War Against War: The American Fight for Peace, 1914-1918, by Michael Kazin
I was provided a free advance reading copy of this book for review.
The United States, during the Wilson administration, was isolationist and neutral when the Great War began. Wilson himself promised the US would remain neutral. But beginning with the sinking of the Lusitania, US relations with Germany became strained.
Kazin pulls together the story of many peace activists who pressured Wilson to stay out of the war. They sued for peace, maintaining a declaration of war would result in tragic loss, and that reason and compromise would better serve our country. War is murder; it is immoral, and who wants to send a son to a foreign country to die? This seems a perfectly reasonable posture. Nobody wants war, unless they seek to gain from it, and that, too, is immoral.
But as Kazin points out, Wilson faced another side of morality. The Germans kept attacking civilian ships with submarines. The US was not at war with Germany, yet civilian casualties were mounting. And there were some who said our country could not stay out of the Great War, lest the casualties continue or Germany attacked an unprepared United States.
We know, of course, Wilson eventually declared war on Germany. That did not stop the peace activists from spreading their message, for a while, at least. America, not for the first time, was divided. And what happened to the peace movement is the meat of the story.
Some activists backed off somewhat, some altogether, and some not at all. What I can only call a suppression movement began. Postmasters stopped delivering some literature and magazines published by the pacifists, during a time when Americans got their news from the written word. Some of the pacifists even wound up in jail. The peace activists wound up walking a fine line, not entirely silenced, but muted.
It is not entirely clear to this reader if some who were imprisoned did or did not disseminate sensitive information.
I am, perhaps, an unlikely candidate to read this book at all. To know me is to understand I fiercely defend our war fighters. Consider this conversation I recently witnessed: A fellow worker, who is a Reservist, told another fellow worker, thoroughly civilian, he was preparing for a drill. He will jump from a plane with full body armor, and admitted he feared doing this. The civilian repeatedly asked why the Reservist was going to do a jump practically against his will. The Reservist repeatedly answered he must, and finally simply stated, “I will do it because it’s my duty”. Listening to this conversation, and seeing their faces, I felt it was akin to someone explaining religious faith to a non-believer who never considered faith. It was a friendly conversation, but not a conversation of understanding. I am not a veteran, and I understand the civilian’s point of view because I am a civilian. But I also understand the veteran, because I know and work with so many. I “get” duty.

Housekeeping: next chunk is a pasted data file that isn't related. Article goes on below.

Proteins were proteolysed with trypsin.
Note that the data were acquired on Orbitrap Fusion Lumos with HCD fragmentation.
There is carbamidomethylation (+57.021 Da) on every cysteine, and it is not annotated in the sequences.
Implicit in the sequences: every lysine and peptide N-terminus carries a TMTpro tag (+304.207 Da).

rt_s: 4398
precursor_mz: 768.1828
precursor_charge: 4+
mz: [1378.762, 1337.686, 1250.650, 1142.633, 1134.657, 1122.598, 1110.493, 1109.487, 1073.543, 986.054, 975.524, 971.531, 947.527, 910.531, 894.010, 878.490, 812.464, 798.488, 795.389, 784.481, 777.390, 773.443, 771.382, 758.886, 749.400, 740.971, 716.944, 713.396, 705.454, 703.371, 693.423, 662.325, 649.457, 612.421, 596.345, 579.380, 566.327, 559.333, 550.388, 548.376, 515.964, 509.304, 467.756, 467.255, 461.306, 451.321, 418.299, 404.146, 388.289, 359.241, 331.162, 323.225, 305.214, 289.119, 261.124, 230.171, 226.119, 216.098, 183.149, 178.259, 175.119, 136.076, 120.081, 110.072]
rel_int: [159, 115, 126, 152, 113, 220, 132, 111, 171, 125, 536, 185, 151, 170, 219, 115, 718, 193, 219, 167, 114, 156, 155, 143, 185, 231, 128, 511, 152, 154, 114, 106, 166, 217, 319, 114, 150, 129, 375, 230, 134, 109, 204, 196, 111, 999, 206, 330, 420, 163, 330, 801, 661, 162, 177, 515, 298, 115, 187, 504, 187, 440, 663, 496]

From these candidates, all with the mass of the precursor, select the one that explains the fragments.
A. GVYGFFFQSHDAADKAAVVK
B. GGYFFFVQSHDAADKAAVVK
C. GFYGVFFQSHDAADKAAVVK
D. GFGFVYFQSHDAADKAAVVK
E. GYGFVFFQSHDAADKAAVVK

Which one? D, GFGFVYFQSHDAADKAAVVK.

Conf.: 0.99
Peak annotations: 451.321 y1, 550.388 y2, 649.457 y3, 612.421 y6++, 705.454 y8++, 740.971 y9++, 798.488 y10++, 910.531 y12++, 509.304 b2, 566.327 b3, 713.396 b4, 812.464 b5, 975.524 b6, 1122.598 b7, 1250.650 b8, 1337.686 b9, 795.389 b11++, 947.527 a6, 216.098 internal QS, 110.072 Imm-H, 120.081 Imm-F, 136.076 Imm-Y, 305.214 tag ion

I found this book thought-provoking because of the suppression of the First Amendment rights of the peace activists. There are always war mongers, and there are always peace activists. What prickled my antennae is the fact that the US government stifled the First Amendment rights of many of the peace activists.
These people, for better or worse, delivered news and information, and the government manipulated the news with its interventions. We must ask ourselves, is this happening now? It’s so easy to get news with the internet, but are we really getting all the news?
Read it yourself and wake up a little. You will learn a lot from this book, whether or not you agree with the author’s left-leaning views.
This book is currently slated for publication in January, 2017.